Yew is a shrub, or small tree, which usually grows to a maximum height around 20 feet tall. It is an evergreen, with leaves that look very sharp but are actually soft to the touch. Berries appear on female plants after the flowering period in March, and slowly turn to red in the fall.
Various species can be found throughout the United States and Canada, though they are usually not found in the western Great Plains area. They are usually part of landscapes that are managed. They prefer areas that are extremely humid and have acidic soil, making them more likely to be found in the south and along the coasts.
The entire plant is toxic, both fresh and dried. The most toxic plant component is the leaves during wintertime.
The usual method of poisoning is when clippings from these plants are tossed over pasture fences by unknowing people. Poisoning can also occur when horses escape their pastures and end up in landscapes that contain this plant.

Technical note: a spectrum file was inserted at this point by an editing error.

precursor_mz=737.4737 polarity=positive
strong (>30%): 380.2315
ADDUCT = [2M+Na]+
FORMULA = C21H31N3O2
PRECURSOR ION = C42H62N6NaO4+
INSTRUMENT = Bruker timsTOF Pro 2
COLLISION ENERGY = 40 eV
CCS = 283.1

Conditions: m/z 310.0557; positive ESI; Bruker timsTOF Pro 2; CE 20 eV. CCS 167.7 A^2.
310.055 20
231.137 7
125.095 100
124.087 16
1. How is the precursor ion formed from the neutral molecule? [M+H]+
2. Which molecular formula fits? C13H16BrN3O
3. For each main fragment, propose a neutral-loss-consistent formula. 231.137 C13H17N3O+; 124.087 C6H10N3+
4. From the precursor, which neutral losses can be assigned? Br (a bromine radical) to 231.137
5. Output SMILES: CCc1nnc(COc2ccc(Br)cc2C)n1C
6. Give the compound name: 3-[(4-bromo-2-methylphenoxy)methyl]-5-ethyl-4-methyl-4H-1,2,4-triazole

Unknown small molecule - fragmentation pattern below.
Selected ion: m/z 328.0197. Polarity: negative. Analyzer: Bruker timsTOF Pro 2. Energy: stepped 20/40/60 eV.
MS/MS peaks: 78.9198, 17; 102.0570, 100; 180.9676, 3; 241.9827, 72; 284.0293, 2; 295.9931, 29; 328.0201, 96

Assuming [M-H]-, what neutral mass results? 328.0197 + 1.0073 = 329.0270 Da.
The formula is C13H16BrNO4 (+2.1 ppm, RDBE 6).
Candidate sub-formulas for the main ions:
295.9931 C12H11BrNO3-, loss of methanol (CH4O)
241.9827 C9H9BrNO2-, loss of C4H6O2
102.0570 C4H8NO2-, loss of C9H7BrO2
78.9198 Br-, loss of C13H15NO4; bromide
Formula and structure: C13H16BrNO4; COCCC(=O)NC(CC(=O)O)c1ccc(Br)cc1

This plant is extremely toxic, with as little as 6-8 ounces of the fresh plant capable of killing an adult horse within 5 minutes. Often horses are found dead with yew leaves still in their mouth.
Alkaloids present in the plant are the cause of poisoning. Symptoms appear rapidly, and unfortunately, usually the horse is found dead in the pasture without any prior signs being noticed.
The cause of death is the inability of the heart muscles to depolarize, which is caused by the alkaloids.
If the horse is seen very soon after consuming the plant, the following signs may be noticed:
If the horse is found quickly enough, supportive cardiac and vascular therapy may be beneficial, as well as detoxification. Atropine may be beneficial to correct the slow heartbeat brought on by poisoning.